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Evaluation and Benefit-Cost Analysis: Second Required Report

Washington State Institute for Public Policy (WSIPP)

Adam Darnell, Kristofer Bitney

September 2017

Initiative 502, passed by Washington voters in November 2012, legalized the limited adult possession and private consumption of cannabis, as well as its licensed production and sale. The initiative directs WSIPP to evaluate the impact of the law in a series of reports between 2015 and 2032.

In this second required report we address preliminary findings from analyses of effects of I-502 on non-monetary outcomes. We used two main analysis strategies. We examined the effect of I-502 enactment on cannabis abuse treatment admissions, comparing Washington to similar non-legalizing states before and after I-502 enactment. We also examined how local differences in the amount of legal cannabis sales affected cannabis abuse treatment admissions, youth and adult substance use, and drug-related criminal convictions.

These analyses represent an intermediate step towards the ultimate benefit-cost evaluation of I-502 that is required by the law.

ICPC’s 12th Colloquium: Crime Prevention Strategies in the 21st Century: Evolving Practices and Policies

The International Center for the Prevention of Crime (ICPC) will be holding its 12th International Colloquium in association with the Ministry of Public Safety of Canada and the Government of Quebec in Montreal, Canada, from November 6 to 8, 2017. Consequent to its mission to promote crime prevention as a way to ensure community safety and overall increased quality of life for all, the ICPC has hosted colloquiums of this sort every two years in several countries such as Australia, Norway, Mexico, Chile, South Africa and Italy among others. ICPC’s Colloquiums offer a space for debate and dialogue between international experts, fostering innovative ideas and the formation of partnerships that will increase the effects of crime prevention as a tool for social improvement.

This year’s Colloquium will be titled “Crime Prevention Strategies in the 21st Century: Evolving Practices and Policies”. As such, it will focus on the evolution of the role of crime prevention actors as well as the challenges related to coordination and collaboration between governments. This theme will allow the Colloquium’s participants to share their perspectives on important subjects such as the different issues that affect crime prevention in different global regions, financial challenges in the field, or the need for strategies that are adapted to local urban settings.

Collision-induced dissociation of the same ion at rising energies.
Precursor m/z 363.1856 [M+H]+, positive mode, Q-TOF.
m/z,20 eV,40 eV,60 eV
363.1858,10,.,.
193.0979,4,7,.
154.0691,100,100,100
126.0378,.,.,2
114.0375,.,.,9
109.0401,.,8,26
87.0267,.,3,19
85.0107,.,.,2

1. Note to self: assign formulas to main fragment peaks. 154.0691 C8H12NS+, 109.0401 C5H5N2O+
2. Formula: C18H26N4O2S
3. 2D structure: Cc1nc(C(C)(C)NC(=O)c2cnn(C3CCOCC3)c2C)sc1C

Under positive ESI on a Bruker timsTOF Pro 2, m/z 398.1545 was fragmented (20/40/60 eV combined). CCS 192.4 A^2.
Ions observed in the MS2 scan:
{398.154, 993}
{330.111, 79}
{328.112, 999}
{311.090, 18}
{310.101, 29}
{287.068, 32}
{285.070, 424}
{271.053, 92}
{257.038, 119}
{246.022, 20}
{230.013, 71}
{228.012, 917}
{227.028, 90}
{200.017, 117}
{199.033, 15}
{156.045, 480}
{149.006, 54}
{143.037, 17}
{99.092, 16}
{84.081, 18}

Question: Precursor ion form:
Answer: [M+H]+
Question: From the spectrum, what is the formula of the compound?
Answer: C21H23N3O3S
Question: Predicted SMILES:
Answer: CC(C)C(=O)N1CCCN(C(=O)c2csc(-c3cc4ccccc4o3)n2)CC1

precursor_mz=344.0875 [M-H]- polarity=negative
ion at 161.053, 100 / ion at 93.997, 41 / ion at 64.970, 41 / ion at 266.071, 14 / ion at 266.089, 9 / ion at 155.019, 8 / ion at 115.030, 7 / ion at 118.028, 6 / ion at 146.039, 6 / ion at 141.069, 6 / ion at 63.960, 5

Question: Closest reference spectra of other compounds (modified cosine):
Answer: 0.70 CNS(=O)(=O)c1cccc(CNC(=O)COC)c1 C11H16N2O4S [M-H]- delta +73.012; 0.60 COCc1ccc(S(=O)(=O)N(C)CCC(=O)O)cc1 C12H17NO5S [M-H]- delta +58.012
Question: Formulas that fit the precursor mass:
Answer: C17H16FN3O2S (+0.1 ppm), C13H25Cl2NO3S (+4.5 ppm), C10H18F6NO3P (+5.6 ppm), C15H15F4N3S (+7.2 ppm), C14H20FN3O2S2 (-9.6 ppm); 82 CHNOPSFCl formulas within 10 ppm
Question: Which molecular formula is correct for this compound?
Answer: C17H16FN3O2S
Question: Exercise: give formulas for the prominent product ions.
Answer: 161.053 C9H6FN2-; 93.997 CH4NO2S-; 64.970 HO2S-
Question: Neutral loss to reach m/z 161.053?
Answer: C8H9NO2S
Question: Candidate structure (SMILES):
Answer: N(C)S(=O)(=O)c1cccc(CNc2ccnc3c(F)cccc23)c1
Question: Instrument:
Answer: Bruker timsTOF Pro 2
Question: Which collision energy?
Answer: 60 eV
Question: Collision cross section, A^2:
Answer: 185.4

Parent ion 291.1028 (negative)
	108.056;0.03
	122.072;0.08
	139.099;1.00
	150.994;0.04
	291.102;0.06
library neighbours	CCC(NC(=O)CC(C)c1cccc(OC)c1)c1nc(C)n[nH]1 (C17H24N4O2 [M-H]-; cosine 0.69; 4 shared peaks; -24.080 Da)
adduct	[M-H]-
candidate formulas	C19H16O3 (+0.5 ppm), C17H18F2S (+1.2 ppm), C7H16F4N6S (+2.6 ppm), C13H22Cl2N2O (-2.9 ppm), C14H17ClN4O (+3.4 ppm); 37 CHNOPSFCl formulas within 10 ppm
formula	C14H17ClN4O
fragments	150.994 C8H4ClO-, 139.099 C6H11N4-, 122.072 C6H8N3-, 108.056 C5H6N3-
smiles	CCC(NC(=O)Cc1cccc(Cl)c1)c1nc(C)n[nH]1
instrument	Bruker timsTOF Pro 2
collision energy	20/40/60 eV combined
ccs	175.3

International Corrections and Prisons Association ICPA 2017

London, UK / 22-27 October 2017

Innovation in Rehabilitation: Building Better Futures

Over 100 presentations and Speakers!

"Our diverse programme includes plenary, parallel plenary and workshop sessions covering a wide range of topics. We will publish more details about the conference programme next week. For now we would like to introduce you to one of our highlighted speakers".

"New advances in Restorative Justice: Theory and Practice"

Leeds on 18-19 September 2017

As a part of the Thirtieth Anniversary celebrations of Centre for Criminal Justice Studies (CCJS) the University of Leeds will be hosting a two day conference to bring together international experts, scholars and practitioners to showcase research, practice and theorising about future direction and new advances in restorative justice.

Day One of the conference will explore conclusions from recently completed research into restorative justice within policing undertaken by the University of Sheffield and University of Leeds as part of the national Police Knowledge Fund. Speakers from the UK and overseas will help to situate the findings within a wider discussion and debate about possible futures in restorative justice not only in the UK but internationally.

Day Two will broaden the scope to explore findings from international research into the role of restorative justice in transitional societies and inter-group conflicts.

30th annual Australian and New Zealand Society of Criminology (ANZSOC) conference

ANZSOC preliminary program now available

5–8 December 2017

QT Hotel, Canberra

"The preliminary program for the 30th annual Australian and New Zealand Society of Criminology (ANZSOC) conference is now live on our website. We have a fantastic line-up of speakers for this year’s conference including our confirmed keynote speakers:

• Professor Richard Rosenfeld, University of Missouri

• Elizabeth Stanley, Victoria University of Wellington

• Louise Taylor, Legal Aid ACT

The conference will bring together academics, researchers, students, policy makers and practitioners from across the criminology and criminal justice field to share knowledge and insights from criminology’s rich traditions, its vital current contributions and its emerging future".